This article describes a molecular realization of the classical three-body problem, where the motion of three or more bodies is directed by a set of pairwise forces. Surprisingly, motion of the components of the three-body molecular systems is found to be highly choreographed by differences in strength of intercomponent interactions, promoting a rare inchworm-like loading of molecular rings onto a molecular thread. Our work demonstrates the utility of an integrative approach to design and develop functional molecular machines.The coordinated motion of many individual components underpins the operation of all machines. However, despite generations of experience in engineering, understanding the motion of three or more coupled components remains a challenge, known since the time of Newton as the “three-body problem.” Here, we describe, quantify, and simulate a molecular three-body problem of threading two molecular rings onto a linear molecular thread. Specifically, we use voltage-triggered reduction of a tetrazine-based thread to capture two cyanostar macrocycles and form a pseudorotaxane product. As a consequence of the noncovalent coupling between the cyanostar rings, we find the threading occurs by an unexpected and rare inchworm-like motion where one ring follows the other. The mechanism was derived from controls, analysis of cyclic voltammetry (CV) traces, and Brownian dynamics simulations. CVs from two noncovalently interacting rings match that of two covalently linked rings designed to thread via the inchworm pathway, and they deviate considerably from the CV of a macrocycle designed to thread via a stepwise pathway. Time-dependent electrochemistry provides estimates of rate constants for threading. Experimentally derived parameters (energy wells, barriers, diffusion coefficients) helped determine likely pathways of motion with rate-kinetics and Brownian dynamics simulations. Simulations verified intercomponent coupling could be separated into ring–thread interactions for kinetics, and ring–ring interactions for thermodynamics to reduce the three-body problem to a two-body one. Our findings provide a basis for high-throughput design of molecular machinery with multiple components undergoing coupled motion.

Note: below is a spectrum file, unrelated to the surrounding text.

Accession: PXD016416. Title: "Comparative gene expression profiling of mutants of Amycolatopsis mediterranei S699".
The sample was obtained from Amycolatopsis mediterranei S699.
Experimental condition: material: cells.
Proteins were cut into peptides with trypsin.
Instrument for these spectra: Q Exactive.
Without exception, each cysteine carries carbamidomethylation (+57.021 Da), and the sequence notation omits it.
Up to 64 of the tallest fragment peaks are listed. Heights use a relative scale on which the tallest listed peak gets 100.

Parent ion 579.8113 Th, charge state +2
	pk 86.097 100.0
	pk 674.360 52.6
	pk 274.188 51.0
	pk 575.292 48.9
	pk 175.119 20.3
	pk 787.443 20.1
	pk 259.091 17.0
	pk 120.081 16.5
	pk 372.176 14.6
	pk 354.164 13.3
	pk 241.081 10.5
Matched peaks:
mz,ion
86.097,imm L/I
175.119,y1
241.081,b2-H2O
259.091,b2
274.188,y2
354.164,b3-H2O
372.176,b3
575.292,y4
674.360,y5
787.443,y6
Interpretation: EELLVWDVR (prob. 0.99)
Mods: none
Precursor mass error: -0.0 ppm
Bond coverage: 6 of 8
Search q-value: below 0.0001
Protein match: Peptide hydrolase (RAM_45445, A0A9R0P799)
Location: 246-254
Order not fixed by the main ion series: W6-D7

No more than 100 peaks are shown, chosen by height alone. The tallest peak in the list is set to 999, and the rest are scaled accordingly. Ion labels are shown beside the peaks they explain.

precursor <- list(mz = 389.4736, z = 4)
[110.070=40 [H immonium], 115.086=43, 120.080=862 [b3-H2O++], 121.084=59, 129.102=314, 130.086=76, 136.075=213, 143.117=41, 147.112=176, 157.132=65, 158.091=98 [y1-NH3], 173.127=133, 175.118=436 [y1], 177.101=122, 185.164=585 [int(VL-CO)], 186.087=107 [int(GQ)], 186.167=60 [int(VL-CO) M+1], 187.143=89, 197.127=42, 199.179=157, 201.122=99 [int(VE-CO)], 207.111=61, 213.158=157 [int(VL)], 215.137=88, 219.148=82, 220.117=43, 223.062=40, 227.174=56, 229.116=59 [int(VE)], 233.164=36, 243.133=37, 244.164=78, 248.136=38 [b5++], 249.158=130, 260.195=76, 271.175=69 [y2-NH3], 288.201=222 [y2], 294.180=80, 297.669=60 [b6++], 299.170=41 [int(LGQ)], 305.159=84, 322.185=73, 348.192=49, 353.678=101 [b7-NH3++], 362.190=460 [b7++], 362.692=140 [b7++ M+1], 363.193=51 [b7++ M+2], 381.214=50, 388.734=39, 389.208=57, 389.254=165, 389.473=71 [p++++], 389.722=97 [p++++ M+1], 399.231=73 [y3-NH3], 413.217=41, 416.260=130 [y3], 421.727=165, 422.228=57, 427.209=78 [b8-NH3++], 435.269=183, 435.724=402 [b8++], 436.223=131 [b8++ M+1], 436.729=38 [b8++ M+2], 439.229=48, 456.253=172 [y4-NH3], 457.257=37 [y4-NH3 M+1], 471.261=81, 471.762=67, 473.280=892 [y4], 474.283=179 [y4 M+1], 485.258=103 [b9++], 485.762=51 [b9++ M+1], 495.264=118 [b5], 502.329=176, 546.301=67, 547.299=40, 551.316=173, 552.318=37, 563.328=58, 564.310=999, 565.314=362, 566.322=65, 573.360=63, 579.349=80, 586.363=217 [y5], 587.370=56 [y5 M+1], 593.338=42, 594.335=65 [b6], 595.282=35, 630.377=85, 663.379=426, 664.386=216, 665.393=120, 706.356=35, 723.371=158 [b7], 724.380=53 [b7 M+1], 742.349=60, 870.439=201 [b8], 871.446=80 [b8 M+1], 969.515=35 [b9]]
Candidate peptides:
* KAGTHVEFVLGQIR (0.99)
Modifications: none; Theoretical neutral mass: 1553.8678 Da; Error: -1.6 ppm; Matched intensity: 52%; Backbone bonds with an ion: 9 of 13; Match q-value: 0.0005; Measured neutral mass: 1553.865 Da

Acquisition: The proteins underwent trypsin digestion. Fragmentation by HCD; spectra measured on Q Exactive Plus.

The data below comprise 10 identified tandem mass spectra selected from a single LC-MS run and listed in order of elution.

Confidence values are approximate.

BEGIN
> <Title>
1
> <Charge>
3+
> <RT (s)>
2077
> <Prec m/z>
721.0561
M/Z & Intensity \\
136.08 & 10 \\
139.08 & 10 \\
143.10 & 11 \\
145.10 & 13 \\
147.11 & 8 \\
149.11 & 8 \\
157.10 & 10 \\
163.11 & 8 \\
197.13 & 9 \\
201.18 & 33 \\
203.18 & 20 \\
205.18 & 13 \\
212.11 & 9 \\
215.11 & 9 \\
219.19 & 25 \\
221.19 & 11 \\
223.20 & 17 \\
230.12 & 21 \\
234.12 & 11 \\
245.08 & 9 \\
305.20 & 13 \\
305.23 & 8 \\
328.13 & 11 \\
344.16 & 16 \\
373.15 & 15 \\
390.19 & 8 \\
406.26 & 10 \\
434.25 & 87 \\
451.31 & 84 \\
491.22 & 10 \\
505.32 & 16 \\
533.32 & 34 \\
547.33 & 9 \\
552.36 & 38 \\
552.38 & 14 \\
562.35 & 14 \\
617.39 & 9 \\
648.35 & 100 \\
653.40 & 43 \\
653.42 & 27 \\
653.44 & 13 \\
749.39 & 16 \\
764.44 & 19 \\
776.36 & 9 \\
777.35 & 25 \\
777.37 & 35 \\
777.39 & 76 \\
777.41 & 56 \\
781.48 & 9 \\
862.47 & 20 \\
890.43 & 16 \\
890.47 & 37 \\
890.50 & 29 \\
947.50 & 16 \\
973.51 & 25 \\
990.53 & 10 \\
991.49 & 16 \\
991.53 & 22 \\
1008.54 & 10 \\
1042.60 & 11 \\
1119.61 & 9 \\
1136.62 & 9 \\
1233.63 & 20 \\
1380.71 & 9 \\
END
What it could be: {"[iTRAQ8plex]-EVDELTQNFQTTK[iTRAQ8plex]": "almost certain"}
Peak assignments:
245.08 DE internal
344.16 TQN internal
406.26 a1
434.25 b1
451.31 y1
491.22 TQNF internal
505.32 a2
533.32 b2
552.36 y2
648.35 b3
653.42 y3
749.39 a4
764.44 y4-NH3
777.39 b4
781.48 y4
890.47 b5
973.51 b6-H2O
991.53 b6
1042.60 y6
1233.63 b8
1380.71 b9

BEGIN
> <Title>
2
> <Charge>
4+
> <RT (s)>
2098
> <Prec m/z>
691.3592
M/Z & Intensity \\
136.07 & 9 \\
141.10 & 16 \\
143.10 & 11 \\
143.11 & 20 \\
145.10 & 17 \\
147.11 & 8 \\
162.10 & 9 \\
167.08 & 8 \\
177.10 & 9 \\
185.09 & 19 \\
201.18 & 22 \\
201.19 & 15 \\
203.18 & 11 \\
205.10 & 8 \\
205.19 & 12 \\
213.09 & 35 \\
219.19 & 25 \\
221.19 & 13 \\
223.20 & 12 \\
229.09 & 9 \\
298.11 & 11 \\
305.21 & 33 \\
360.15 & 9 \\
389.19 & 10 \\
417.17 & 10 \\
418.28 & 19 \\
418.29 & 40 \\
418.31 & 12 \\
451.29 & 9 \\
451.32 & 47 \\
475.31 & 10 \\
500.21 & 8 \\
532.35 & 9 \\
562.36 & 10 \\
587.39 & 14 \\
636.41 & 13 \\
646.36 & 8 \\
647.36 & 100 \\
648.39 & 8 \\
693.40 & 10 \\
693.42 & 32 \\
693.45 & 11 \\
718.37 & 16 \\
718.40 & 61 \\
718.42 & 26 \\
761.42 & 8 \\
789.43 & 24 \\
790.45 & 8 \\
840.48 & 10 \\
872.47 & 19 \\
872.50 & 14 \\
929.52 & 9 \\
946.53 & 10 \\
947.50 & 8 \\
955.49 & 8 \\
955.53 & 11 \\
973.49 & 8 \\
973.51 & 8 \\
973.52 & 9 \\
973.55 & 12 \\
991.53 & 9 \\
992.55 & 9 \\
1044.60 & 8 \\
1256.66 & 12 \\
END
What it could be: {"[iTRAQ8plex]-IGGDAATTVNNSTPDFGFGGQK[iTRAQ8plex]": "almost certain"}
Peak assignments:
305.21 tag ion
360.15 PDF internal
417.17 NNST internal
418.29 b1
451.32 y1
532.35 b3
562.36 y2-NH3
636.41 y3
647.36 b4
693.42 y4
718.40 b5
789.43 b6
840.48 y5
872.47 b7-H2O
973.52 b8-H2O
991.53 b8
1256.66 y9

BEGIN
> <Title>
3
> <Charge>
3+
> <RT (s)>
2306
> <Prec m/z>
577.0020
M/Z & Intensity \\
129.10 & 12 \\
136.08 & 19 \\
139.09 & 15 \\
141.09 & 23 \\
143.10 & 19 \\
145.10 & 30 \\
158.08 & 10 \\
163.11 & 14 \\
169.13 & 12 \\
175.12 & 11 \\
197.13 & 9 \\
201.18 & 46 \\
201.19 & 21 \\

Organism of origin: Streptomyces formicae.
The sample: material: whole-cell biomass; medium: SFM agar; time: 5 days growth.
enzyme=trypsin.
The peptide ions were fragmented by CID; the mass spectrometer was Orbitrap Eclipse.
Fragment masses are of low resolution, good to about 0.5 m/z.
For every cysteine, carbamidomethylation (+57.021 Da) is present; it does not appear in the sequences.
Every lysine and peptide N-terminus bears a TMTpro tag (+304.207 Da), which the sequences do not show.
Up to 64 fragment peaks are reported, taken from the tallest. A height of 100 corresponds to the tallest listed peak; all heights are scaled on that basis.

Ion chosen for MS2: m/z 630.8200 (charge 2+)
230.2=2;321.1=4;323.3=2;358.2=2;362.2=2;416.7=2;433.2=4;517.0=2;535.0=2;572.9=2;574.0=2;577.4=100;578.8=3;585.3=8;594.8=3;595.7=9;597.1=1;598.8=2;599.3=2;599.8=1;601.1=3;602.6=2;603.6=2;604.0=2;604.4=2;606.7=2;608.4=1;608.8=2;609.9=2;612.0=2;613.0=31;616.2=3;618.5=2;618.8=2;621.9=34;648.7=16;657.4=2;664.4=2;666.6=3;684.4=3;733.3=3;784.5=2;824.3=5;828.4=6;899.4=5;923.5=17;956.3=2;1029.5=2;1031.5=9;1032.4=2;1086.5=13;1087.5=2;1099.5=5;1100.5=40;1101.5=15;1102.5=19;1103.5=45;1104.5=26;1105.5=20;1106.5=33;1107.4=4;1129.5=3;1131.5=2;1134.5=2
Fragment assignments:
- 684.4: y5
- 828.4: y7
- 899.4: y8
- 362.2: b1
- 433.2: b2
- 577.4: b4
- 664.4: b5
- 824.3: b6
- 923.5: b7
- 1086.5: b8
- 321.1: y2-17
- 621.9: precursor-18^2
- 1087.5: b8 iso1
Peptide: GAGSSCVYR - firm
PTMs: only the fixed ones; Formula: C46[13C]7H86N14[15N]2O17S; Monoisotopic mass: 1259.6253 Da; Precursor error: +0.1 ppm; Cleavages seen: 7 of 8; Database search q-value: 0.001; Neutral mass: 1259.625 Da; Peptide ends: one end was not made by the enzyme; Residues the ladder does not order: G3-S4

Biological molecular machines perform the work of supporting life at the smallest of scales, including the work of shuttling ions across cell boundaries and against chemical gradients. Systems of artifi cial channels at the nanoscale can likewise control ionic concentration by way of ionic current rectifi cation, species selectivity, and voltage gating mechanisms. Here, we theoretically show that a voltagegated, ion species-selective, and rectifying ion channel can be built using the components of a biological water channel aquaporin. Through all-atom molecular dynamics simulations, we show that the ionic conductance of a truncated aquaporin channel nonlinearly increases with the bias magnitude, depends on the channel’ s orientation, and is highly cation specific but only for one polarity of the transmembrane bias. Further, we show that such an unusually complex response of the channel to transmembrane bias arises from mechanical motion of a positively charged gate that blocks cation transport. By combining two truncated aquaporins, we demonstrate a molecular system that pumps ions against their chemical gradients when subject to an alternating transmembrane bias. Our work sets the stage for future biomimicry eff orts directed toward reproducing the function of biological ion pumps using synthetic components.
Porous polyoxometalate nanocapsules of Keplerate type are known to exhibit the functionality of biological ion channels; however, their use as an artificial ion channel is tempered by the high negative charge of the capsules, which renders their spontaneous incorporation into a lipid bilayer membrane unlikely. In this Letter we report coarse-grained molecular dynamics simulations that demonstrate a route for embedding negatively charged nanocapsules into lipid bilayer membranes via self-assembly. A homogeneous mixture of water, cationic detergent, and phospholipid was observed to spontaneously self-assemble around the nanocapsule into a layered, liposome-like structure, where the nanocapsule was enveloped by a layer of cationic detergent followed by a layer of phospholipid. Fusion of such a layered liposome with a lipid bilayer membrane was observed to embed the nanocapsule into the lipid bilayer. The resulting assembly was found to remain stable even after the surface of the capsule was exposed to electrolyte. In the latter conformation, water was observed to flow into and out of the capsule as Na(+) cations entered, suggesting that a polyoxometalate nanocapsule can form a functional synthetic ion channel in a lipid bilayer membrane.